Opto-Mechanical Systems Design, Volume 1: Design and Analysis of Opto-Mechanical Assemblies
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“… [the previous edition] is my go-to reference for all things optomechanics, so I anticipate the new edition will get just as much use. … The large number of illustrations, real-world examples, material property data, and additional references make this an excellent resource for any practicing optomechanical engineer.”
―Katie Schwertz, Edmund Optics
About the Author
Paul Yoder (BS physics, Juniata College, Huntingdon, Pennsylvania, 1947, and MS physics, Penn State University, University Park, Pennsylvania, 1950) learned optical design and opto-mechanical engineering at the U.S. Army’s Frankford Arsenal (1951–1961). He then applied those skills at Perkin-Elmer Corporation (1961–1986) and served the optical community as a consultant in optical and opto-mechanical engineering (1986–2006). A fellow of the OSA and SPIE, Yoder has authored numerous chapters on opto-mechanics, published more than 60 papers, been awarded 14 U.S. and several foreign patents, and taught more than 75 short courses for SPIE, U.S. government agencies, and industry.
Daniel Vukobratovich is senior principal multidisciplinary engineer at Raytheon Systems, Tucson, Arizona, and adjunct professor at the University of Arizona. He has authored more than 50 papers, taught short courses in opto-mechanics in 12 different countries, and consulted for more than 40 companies. A SPIE fellow, he is a founding member of the opto-mechanics working group. He holds international patents and received an IR-100 award for work on metal matrix composite optical materials. He led development on a series of ultra-lightweight telescopes using new materials, and worked on space telescope systems for STS-95, Mars Observer, Mars Global Surveyor, and FUSE.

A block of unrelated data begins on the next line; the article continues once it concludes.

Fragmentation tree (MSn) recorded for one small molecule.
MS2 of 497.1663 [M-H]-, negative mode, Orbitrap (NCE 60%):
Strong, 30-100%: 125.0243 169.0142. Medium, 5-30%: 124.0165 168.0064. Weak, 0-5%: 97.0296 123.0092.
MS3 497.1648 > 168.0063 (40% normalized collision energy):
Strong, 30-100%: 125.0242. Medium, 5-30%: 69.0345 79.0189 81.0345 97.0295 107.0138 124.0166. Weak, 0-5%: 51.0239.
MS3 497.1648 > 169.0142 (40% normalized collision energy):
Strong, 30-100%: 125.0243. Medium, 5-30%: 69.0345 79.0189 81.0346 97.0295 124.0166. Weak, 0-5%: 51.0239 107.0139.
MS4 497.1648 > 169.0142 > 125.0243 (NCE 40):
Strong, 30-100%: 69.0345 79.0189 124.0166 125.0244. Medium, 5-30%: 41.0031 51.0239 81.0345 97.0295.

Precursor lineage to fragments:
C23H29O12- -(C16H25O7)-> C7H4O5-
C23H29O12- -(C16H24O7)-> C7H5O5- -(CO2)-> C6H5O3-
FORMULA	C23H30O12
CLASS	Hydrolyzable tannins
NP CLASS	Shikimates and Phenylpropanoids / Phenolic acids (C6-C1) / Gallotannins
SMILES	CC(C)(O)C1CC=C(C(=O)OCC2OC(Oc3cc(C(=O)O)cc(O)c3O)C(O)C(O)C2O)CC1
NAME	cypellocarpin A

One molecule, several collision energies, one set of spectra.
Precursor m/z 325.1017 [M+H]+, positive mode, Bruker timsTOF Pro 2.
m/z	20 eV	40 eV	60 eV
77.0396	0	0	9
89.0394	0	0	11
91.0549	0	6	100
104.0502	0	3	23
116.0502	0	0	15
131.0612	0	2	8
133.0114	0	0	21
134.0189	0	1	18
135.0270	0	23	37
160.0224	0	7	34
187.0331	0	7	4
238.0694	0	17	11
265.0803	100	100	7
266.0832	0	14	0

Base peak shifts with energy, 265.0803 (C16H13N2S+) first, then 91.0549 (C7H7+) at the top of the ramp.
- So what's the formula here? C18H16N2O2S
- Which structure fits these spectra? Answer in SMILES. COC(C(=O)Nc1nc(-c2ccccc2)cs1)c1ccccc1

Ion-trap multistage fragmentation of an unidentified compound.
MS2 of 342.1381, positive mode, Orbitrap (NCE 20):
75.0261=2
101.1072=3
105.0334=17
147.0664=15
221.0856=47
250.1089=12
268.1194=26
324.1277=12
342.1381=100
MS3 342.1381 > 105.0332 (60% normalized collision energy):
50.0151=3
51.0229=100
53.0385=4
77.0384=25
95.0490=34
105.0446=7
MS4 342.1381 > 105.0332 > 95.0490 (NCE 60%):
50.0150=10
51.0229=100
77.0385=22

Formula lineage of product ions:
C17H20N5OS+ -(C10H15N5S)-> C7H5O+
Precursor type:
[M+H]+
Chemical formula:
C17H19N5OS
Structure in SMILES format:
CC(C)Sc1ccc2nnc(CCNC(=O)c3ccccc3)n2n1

Opto-Mechanical Systems Design, Fourth Edition is different in many ways from its three earlier editions: coauthor Daniel Vukobratovich has brought his broad expertise in materials, opto-mechanical design, analysis of optical instruments, large mirrors, and structures to bear throughout the book; Jan Nijenhuis has contributed a comprehensive new chapter on kinematics and applications of flexures; and several other experts in special aspects of opto-mechanics have contributed portions of other chapters. An expanded feature―a total of 110 worked-out design examples―has been added to several chapters to show how the theory, equations, and analytical methods can be applied by the reader. Finally, the extended text, new illustrations, new tables of data, and new references have warranted publication of this work in the form of two separate but closely entwined volumes. This first volume, Design and Analysis of Opto-Mechanical Assemblies, addresses topics pertaining primarily to optics smaller than 50 cm aperture. It summarizes the opto-mechanical design process, considers pertinent environmental influences, lists and updates key parameters for materials, illustrates numerous ways for mounting individual and multiple lenses, shows typical ways to design and mount windows and similar components, details designs for many types of prisms and techniques for mounting them, suggests designs and mounting techniques for small mirrors, explains the benefits of kinematic design and uses of flexures, describes how to analyze various types of opto-mechanical interfaces, demonstrates how the strength of glass can be determined and how to estimate stress generated in optics, and explains how changing temperature affects opto-mechanical assemblies.